After more than a year of investigations, House Dems have produced a 450-page report on market concentration in the tech industry, with a slate of findings that are obvious and long overdue, and a slate of recommendations that are simultaneously traditional and radical.
Start with the findings: the market is concentrated and the companies preserve their monopolistic standing with anitcompetitive tactics:
* Apple's App Store stranglehold raises prices and transfers money from creators to the company
* Google preferences its own services in search results
* Facebook buys companies for predatory reasons, to snuff out potential future competition threats
* Amazon rips off its sellers and engages in predatory pricing
All obvious, but it's nice to have it in the record.
Then there's the traditional AND radical remedies: blocking mergers, prohibiting the creation of vertical monopolies by entering "adjacent lines of business."
And then there's "structural separation" - the rule that banned rail companies from owning freight companies that competed with their customers and banks from owning businesses that competed with the businesses that borrowed money from them.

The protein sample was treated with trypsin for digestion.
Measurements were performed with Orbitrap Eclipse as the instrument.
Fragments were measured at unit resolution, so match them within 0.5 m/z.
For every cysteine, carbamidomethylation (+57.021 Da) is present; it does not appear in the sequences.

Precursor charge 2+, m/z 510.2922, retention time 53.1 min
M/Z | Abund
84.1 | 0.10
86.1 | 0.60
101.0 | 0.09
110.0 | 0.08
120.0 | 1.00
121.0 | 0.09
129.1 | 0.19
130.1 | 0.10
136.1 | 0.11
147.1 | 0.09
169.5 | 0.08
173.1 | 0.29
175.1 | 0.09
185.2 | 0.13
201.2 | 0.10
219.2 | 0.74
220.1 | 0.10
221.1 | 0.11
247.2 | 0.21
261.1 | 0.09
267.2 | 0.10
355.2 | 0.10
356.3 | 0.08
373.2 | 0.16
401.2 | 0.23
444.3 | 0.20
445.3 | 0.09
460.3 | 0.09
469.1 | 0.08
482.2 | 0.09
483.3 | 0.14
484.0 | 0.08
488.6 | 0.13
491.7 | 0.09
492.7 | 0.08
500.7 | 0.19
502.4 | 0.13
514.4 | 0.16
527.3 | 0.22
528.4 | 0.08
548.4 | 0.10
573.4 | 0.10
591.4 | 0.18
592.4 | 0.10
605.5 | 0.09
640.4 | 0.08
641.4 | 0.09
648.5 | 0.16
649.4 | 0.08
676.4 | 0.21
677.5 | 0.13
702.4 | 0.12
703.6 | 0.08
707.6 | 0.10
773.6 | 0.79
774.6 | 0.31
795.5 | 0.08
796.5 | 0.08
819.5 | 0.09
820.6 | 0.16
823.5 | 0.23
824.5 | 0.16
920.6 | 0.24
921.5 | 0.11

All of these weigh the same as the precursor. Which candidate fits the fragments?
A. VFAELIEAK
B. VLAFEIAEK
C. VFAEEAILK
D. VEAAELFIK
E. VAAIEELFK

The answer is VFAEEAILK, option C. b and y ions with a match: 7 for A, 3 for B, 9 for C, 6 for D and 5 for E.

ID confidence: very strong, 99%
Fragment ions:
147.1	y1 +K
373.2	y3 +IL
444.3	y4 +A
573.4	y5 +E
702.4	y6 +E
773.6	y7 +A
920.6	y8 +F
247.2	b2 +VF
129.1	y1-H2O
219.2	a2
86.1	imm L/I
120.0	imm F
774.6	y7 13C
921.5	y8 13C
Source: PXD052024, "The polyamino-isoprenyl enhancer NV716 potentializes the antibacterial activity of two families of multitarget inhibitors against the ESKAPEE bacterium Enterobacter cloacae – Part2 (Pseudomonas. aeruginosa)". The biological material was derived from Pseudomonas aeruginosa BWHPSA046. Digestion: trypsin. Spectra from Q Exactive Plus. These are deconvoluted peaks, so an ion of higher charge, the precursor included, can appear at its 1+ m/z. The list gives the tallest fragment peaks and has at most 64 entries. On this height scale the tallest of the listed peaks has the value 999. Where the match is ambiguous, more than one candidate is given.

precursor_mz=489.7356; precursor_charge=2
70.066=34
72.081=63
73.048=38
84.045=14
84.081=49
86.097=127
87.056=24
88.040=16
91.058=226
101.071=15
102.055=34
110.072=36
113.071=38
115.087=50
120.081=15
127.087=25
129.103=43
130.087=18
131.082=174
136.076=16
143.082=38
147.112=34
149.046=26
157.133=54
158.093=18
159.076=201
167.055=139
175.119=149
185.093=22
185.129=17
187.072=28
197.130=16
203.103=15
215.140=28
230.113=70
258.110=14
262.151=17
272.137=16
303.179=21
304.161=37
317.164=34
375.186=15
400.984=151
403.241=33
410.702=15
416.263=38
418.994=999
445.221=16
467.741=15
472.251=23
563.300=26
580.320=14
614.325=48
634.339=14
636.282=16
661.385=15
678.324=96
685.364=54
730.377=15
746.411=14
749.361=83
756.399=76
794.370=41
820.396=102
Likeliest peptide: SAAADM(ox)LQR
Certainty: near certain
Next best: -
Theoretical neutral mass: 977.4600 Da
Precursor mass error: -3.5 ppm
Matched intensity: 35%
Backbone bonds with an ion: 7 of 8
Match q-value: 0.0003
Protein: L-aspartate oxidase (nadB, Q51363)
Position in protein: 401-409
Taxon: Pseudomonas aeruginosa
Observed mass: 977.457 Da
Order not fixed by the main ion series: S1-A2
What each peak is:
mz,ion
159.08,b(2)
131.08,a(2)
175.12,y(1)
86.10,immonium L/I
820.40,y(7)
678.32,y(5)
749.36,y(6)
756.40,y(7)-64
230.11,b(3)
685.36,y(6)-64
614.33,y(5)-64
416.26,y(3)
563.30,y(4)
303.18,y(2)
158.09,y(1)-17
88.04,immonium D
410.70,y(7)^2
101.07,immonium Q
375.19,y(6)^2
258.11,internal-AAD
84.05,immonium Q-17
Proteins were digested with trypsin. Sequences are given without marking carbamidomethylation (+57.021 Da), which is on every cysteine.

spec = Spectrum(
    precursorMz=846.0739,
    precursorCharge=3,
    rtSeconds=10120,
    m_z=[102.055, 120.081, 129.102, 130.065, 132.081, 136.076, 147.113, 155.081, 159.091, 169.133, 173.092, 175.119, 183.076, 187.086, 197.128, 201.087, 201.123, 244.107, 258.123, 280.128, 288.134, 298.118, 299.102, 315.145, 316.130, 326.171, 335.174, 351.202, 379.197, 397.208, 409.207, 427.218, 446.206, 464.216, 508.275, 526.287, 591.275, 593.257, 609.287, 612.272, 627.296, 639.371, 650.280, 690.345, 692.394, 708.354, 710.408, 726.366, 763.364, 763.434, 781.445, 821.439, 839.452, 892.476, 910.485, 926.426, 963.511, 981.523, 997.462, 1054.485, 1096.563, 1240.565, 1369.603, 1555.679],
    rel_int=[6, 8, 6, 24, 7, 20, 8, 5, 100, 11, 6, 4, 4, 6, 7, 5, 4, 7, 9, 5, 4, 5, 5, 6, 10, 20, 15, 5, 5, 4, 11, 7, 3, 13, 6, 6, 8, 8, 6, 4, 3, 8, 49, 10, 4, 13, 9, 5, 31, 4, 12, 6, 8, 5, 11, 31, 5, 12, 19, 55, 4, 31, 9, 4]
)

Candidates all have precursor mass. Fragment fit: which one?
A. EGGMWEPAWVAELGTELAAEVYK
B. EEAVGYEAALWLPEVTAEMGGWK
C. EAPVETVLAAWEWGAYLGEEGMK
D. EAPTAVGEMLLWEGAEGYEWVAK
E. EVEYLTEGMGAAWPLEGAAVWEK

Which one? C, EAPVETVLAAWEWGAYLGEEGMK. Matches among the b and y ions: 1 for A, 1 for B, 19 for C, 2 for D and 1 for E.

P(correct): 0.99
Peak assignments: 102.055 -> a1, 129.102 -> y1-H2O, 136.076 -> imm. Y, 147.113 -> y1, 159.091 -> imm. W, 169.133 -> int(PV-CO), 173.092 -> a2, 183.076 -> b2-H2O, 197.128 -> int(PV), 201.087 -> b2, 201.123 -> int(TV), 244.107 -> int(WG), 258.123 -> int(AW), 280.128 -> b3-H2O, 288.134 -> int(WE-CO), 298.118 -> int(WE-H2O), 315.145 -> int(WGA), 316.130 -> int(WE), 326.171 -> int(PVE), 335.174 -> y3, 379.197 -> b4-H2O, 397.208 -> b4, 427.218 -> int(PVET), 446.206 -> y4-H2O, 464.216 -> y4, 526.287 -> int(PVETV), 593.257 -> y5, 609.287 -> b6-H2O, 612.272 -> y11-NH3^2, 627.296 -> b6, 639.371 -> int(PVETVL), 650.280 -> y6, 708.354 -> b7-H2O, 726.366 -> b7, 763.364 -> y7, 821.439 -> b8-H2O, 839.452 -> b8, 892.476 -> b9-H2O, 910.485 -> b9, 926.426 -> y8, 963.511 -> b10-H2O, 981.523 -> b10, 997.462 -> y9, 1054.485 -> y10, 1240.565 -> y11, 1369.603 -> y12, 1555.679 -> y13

There's a shifting of the default in mergers: the DoJ should presume ALL mergers and acquisitions by large firms are anticompetitive and require the companies to prove otherwise.
A kind of neutrality in platforms, requiring them not to preference their own products over others. I predict this one will be the source of endless misery because it supposes that there is a "right" way to organize search results.
Weirdly, this was Google's position for a long time. If you were an early web writer and you cornered a Google exec at a party to complain about your pagerank, they'd just shrug and say, "Make the page better then."